Plataea 479 BC

plataea“What’ll we do for our next period?” asked Anthony.

“Dunno”, says I. “I have a hankering for something 30 Years War ish, or Napoleonic, or maybe even Malburian or the American War of Independence.”

“Yeah”, says Anthony, “or maybe Saxons versus Vikings, after all, Napoleonics is just like American Civil War wargaming with more uniforms and squares.”

“Greeks” he then said! “Let’s do Greeks or Romans. The Peloponnesian War, that’s what we should do.”

“OK” says Thomo thinking to himself “we are doing American Civil War at the moment which has two sides very similar, Greeks versus Greeks, much the same. I wonder if we can call the Isthmus of Corinth the Mason-Dixon line?”

So, I needed to start to think about Greeks. Would it have been the Spartans or the evil Empire (Athens). I wanted reference works and one or two good planning sessions. Out came the electronic version of Thucydides, something to read again on the Kindle on the flight back to Australia.

Just before leaving Singapore for Australia, I noticed that Osprey had just released Campaign 239, Plataea 479 BC, written by William Shepherd and illustrated by Peter Dennis. William had been good enough in December 2010 to send me a copy of Salamis 480 BC – the Naval Campaign That Saved Greece for review. Apart from being stimulated by that read, it was a thoroughly enjoyable read in any case.

So, I think I should get a copy of Plataea I thought to myself. Whilst it is not a Greek versus Greek affair as such, it was perhaps the catalyst that gave rise to the actions that resulted in Athens becoming an empire and as such, facilitating the start of the Peloponnesian Wars. I thought, then, that I would order Shepherd’s Plataea but it was time to travel back to Australia so never got around to it.

What a lovely surprise then when a parcel arrived in the post today – a review copy of Plataea provided by William (thank you sir).

Plataea itself was one of the largest land battles in the Ancient World with around 100,000 Greeks taking on a larger number eastern forces, members of the Persian Empire and including some more Greeks. The battle lasted over several days and at the end the Persian threat to Greece was at an end. The Athenians in particular used this campaign as an excuse to take the struggle to Asia Minor and ultimately led to the development of the Athenian Empire.

Herodotus is the main source for the battle and campaign. Whilst perhaps not as accurate as Thucydides later, Herodotus is credited with being the father of history and he tells a fine story

Shepherd has a very clear writing style and is easy to read. Peter Dennis’s illustrations really bring this battle alive and it has certainly provided a great inspiration to me for the next great wargames project in Singapore … but more of that later. I am really looking forward to reading this book and as I have an 8-hour flight to Singapore coming up in 10 days time, I know what I will be reading on the plane.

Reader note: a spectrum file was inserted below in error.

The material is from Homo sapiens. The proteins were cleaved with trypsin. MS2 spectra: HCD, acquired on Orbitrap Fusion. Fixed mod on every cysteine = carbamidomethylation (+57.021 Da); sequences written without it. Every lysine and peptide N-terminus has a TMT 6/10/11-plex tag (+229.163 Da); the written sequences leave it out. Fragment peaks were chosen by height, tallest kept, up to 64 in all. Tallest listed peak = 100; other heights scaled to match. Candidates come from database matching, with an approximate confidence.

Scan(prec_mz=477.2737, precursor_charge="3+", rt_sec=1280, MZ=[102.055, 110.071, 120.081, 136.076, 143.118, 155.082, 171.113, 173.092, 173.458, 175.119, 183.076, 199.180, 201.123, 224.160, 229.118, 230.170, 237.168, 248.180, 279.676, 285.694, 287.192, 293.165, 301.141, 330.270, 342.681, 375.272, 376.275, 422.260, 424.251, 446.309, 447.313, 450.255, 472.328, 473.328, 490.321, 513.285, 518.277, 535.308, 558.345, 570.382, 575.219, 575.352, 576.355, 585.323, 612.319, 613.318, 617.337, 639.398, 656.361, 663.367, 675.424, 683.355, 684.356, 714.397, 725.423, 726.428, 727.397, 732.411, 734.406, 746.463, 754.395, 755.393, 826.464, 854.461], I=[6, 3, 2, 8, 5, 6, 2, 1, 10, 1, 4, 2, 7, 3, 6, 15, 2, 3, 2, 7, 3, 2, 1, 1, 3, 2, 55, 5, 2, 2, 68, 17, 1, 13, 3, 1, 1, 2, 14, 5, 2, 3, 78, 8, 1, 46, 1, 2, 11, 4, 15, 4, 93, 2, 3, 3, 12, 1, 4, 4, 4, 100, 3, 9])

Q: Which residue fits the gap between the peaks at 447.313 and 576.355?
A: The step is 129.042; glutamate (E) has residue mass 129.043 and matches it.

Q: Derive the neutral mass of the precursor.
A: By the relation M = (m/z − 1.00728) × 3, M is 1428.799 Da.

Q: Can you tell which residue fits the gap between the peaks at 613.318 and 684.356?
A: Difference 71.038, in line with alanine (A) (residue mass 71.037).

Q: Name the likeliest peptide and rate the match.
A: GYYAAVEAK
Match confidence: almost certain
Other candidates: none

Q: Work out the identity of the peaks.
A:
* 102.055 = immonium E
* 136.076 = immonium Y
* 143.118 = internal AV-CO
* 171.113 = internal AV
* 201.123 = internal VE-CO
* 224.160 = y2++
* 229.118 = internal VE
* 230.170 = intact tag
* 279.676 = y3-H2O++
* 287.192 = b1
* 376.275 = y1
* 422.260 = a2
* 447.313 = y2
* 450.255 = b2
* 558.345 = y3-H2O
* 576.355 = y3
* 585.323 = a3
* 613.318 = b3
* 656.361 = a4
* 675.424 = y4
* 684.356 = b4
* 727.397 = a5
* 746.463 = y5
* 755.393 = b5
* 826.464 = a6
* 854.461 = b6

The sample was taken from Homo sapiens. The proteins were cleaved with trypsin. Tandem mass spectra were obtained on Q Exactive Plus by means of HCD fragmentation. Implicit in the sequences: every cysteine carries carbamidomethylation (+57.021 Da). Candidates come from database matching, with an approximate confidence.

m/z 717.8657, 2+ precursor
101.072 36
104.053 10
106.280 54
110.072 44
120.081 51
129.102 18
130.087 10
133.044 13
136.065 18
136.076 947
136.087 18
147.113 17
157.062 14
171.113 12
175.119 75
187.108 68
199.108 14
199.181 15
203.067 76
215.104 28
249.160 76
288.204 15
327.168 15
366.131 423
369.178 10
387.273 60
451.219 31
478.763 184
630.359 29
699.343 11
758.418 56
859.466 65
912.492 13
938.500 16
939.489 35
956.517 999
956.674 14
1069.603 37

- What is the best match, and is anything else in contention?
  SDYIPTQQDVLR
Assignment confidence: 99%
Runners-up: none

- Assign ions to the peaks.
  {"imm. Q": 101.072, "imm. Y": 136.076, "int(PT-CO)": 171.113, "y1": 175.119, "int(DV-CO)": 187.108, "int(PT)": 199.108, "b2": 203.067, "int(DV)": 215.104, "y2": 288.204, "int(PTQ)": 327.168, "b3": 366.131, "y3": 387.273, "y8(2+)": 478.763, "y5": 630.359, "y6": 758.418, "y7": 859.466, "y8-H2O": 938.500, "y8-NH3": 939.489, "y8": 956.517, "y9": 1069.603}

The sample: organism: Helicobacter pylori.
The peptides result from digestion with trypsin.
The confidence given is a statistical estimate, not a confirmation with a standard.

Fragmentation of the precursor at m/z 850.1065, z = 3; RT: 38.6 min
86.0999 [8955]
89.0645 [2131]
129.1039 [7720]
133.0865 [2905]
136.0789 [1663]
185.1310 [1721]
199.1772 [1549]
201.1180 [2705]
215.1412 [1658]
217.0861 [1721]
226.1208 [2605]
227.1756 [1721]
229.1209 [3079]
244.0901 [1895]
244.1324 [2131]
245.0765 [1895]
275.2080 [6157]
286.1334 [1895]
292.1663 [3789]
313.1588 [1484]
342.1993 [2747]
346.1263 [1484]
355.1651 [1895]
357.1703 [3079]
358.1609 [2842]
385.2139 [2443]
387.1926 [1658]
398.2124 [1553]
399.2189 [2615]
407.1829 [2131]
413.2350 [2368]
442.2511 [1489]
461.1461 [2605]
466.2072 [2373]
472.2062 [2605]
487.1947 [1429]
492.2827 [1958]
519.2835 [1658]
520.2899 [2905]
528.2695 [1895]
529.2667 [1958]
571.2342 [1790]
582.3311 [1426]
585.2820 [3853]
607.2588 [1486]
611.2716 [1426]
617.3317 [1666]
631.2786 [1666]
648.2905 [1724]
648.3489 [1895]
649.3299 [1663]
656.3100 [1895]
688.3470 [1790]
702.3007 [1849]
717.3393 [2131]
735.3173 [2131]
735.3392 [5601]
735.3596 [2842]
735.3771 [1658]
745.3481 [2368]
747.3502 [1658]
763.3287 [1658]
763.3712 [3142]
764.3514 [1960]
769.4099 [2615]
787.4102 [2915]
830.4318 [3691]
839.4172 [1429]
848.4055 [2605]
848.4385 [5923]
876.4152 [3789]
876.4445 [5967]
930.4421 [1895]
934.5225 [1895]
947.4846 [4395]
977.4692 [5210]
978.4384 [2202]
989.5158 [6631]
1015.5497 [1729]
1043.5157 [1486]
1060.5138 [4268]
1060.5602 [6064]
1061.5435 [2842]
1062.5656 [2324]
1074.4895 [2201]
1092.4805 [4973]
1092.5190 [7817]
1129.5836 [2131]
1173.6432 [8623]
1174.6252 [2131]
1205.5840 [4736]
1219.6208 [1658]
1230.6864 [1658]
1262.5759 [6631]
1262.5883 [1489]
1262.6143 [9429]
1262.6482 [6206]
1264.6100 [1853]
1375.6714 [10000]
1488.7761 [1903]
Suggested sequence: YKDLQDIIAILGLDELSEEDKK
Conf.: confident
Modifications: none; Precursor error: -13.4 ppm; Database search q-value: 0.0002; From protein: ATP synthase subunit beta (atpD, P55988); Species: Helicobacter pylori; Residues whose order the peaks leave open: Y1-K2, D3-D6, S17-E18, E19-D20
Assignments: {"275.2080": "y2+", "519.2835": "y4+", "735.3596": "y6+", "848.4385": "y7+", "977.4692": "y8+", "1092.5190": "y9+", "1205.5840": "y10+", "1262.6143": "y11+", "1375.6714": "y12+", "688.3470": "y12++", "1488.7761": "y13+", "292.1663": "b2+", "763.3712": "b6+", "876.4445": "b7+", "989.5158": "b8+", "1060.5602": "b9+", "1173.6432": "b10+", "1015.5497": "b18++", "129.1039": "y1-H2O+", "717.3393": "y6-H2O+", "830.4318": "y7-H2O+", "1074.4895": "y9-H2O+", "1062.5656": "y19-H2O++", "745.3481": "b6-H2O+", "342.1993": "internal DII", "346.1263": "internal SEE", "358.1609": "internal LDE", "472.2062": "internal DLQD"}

Once I have read it, I’ll provide a more in depth review of the book and publish that here as well.

In the meantime, here are the details of the book:

Campaign 239.

Author: William Shepherd

Illustrator: Peter Dennis

Plataea 479BC

The Contents are:

  1. Origins of the campaign
  2. Chronology
  3. Opposing commanders
  4. Opposing forces
  5. Opposing plans
  6. The campaign to Plataea and Mycale
  7. Plataea
  8. Mycale
  9. After the battles
  10. The battlefields today
  11. Further reading and bibliography
  12. Index

It is released as a paperback; January 2012; 96 pages; ISBN: 9781849085540


Warrior of Rome – Fire in the East

Thomo Notes: Doug Melville sent this as a comment to Curse You Harry Sidebottom but because it was so detailed (and a good review) I posted it here as an article.

I wrote the review of the Sidebottom book for the Canberra Times:

Warrior of Rome – Fire in the East

Ballista is an odd name. Technically it’s a torsion powered artillery piece. Imagine two giant bars, held in place by tightly wound ropes, (or in emergencies, human hair), that are wound back against the resistance of the ropes, then finally released to hurl a giant arrow at the enemy. Think Heath Robinson meets ‘Scrapheap Challenge’. The Roman army used them in the same way as today an army might use artillery, to defend a position or attack other ‘machines’. It’s also our hero, who has some of the same characteristics, tightly wound and liable to cause great destruction when discharged.

Ballista; or to give him his full name, Marcus Clodius Ballista, knight of Rome, and Dux Ripae, (Duke of the Riverbanks) has a mission to fulfill. He must defend the city of Arete from the invader.